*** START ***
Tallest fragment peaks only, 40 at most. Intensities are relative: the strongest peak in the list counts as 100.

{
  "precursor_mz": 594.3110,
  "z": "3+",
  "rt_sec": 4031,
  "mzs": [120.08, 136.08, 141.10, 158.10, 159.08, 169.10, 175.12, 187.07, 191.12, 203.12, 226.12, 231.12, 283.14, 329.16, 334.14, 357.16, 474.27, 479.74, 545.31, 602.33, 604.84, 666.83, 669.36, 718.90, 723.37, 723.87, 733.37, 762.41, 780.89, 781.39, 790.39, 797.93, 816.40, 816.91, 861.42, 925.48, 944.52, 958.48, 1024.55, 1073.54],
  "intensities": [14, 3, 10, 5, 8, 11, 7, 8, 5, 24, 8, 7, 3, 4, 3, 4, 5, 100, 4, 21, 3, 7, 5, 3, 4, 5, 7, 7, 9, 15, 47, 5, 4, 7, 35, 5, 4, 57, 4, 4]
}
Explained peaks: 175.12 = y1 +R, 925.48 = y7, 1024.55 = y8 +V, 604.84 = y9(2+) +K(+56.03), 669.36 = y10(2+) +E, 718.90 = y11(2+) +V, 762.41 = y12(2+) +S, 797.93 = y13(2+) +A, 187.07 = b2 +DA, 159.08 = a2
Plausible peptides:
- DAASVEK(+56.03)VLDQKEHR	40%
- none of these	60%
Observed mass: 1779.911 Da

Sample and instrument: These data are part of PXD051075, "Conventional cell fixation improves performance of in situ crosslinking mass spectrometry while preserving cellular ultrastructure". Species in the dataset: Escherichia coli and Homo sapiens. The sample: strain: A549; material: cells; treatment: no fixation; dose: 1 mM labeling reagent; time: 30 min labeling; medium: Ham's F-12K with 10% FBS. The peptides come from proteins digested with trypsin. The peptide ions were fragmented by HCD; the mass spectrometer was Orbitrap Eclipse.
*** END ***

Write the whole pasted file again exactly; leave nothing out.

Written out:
Tallest fragment peaks only, 40 at most. Intensities are relative: the strongest peak in the list counts as 100.

{
  "precursor_mz": 594.3110,
  "z": "3+",
  "rt_sec": 4031,
  "mzs": [120.08, 136.08, 141.10, 158.10, 159.08, 169.10, 175.12, 187.07, 191.12, 203.12, 226.12, 231.12, 283.14, 329.16, 334.14, 357.16, 474.27, 479.74, 545.31, 602.33, 604.84, 666.83, 669.36, 718.90, 723.37, 723.87, 733.37, 762.41, 780.89, 781.39, 790.39, 797.93, 816.40, 816.91, 861.42, 925.48, 944.52, 958.48, 1024.55, 1073.54],
  "intensities": [14, 3, 10, 5, 8, 11, 7, 8, 5, 24, 8, 7, 3, 4, 3, 4, 5, 100, 4, 21, 3, 7, 5, 3, 4, 5, 7, 7, 9, 15, 47, 5, 4, 7, 35, 5, 4, 57, 4, 4]
}
Explained peaks: 175.12 = y1 +R, 925.48 = y7, 1024.55 = y8 +V, 604.84 = y9(2+) +K(+56.03), 669.36 = y10(2+) +E, 718.90 = y11(2+) +V, 762.41 = y12(2+) +S, 797.93 = y13(2+) +A, 187.07 = b2 +DA, 159.08 = a2
Plausible peptides:
- DAASVEK(+56.03)VLDQKEHR	40%
- none of these	60%
Observed mass: 1779.911 Da

Sample and instrument: These data are part of PXD051075, "Conventional cell fixation improves performance of in situ crosslinking mass spectrometry while preserving cellular ultrastructure". Species in the dataset: Escherichia coli and Homo sapiens. The sample: strain: A549; material: cells; treatment: no fixation; dose: 1 mM labeling reagent; time: 30 min labeling; medium: Ham's F-12K with 10% FBS. The peptides come from proteins digested with trypsin. The peptide ions were fragmented by HCD; the mass spectrometer was Orbitrap Eclipse.